Éric Weil

Photo of Éric Weil Éric Weil (/veɪl/; French: [vɛjl]; 4 June 1904 - 1 February 1977) was a French-German philosopher noted for the development of a theory that places the effort to understand violence at the center of philosophy. Calling himself a post-Hegelian Kantian, Weil was a key figure in the 20th century reception of Hegel in France, as well as the renewed interest in Kant in that country. The author of major original works, critical studies, and numerous essays in French his adopted language, as well as German and English, Weil was both an active academic as well as public intellectual. Involved in various fecund moments of French intellectual life, Weil was, for example, a participant in the famous lectures given by Alexandre Kojève on Hegel's ''Phenomenology of Spirit'', and would go on to play an instrumental role at the journal ''Critique'' during its start and then serve as one of its editors for a number of years. An influential teacher, his students, such as Bourdieu, have noted Weil's formative role in their intellectual development. This influence was also at the origin of the creation of the ''Institut Éric Weil'', a foundation and research library created by a group of his former students after his death.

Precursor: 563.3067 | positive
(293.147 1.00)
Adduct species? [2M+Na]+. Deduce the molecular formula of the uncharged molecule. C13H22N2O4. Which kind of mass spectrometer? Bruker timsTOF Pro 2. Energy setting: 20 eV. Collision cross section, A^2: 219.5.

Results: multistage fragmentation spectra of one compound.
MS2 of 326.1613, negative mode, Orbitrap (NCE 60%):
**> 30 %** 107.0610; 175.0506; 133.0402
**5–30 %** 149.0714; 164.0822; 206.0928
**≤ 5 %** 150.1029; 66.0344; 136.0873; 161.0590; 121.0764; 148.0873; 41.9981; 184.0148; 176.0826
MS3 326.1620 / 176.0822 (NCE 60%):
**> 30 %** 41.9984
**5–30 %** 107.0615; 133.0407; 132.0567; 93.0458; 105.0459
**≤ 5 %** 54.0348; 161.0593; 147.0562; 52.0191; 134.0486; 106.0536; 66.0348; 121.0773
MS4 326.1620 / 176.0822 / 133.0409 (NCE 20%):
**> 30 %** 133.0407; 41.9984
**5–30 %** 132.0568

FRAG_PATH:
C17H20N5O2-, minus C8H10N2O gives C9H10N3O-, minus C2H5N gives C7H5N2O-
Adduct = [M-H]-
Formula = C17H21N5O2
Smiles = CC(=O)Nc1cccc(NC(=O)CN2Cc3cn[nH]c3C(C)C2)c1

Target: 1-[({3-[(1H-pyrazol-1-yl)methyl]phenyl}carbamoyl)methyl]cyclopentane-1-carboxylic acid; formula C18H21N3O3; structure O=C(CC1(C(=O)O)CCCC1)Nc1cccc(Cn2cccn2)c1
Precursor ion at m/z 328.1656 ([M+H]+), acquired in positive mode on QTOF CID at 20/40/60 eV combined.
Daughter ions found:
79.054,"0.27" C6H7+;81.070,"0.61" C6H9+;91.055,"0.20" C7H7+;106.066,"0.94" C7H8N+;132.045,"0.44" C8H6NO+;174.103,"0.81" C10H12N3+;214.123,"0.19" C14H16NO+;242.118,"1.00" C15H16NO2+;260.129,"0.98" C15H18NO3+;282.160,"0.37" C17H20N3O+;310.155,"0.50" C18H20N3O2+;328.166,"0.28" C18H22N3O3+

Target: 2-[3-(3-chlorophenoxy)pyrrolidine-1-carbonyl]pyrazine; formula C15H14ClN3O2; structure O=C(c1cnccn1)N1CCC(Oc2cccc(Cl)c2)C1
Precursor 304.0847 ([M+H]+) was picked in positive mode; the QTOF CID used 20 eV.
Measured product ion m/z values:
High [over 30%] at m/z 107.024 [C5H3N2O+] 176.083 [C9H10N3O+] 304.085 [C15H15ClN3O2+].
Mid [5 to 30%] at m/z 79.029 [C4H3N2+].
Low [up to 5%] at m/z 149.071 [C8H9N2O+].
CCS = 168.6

A systematic thinker, Weil's works follow Kant's divide between practical and theoretical philosophy, a complete statement of his thought is developed in his ''Logique de la philosophie'' (1950), ''Philosophie politique'' (1956), and ''Philosophie morale'' (1961). These books show how the effort to understand violence by subsuming it under a discursive form is the basis of philosophical reflection. Because there are always novel forms of violence that grow out of older already understood and subsumed forms of violence, Weil insists on the role of history in philosophical discourse. The role of history is seen in Weil's political thought, for instance, where he rejects the contractualist notion of an original position and instead underlines the historic, context specific, and often violent, origin of political formations, usual by territory-grabbing military leaders. This historical origin is used to explain how cultural and political traditions are often inhabited by antique forms of violence that can resurge at any moment or can have perverting effects on the formation of political identity. Provided by Wikipedia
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by Weil, Eric 1904-1977
Published 1970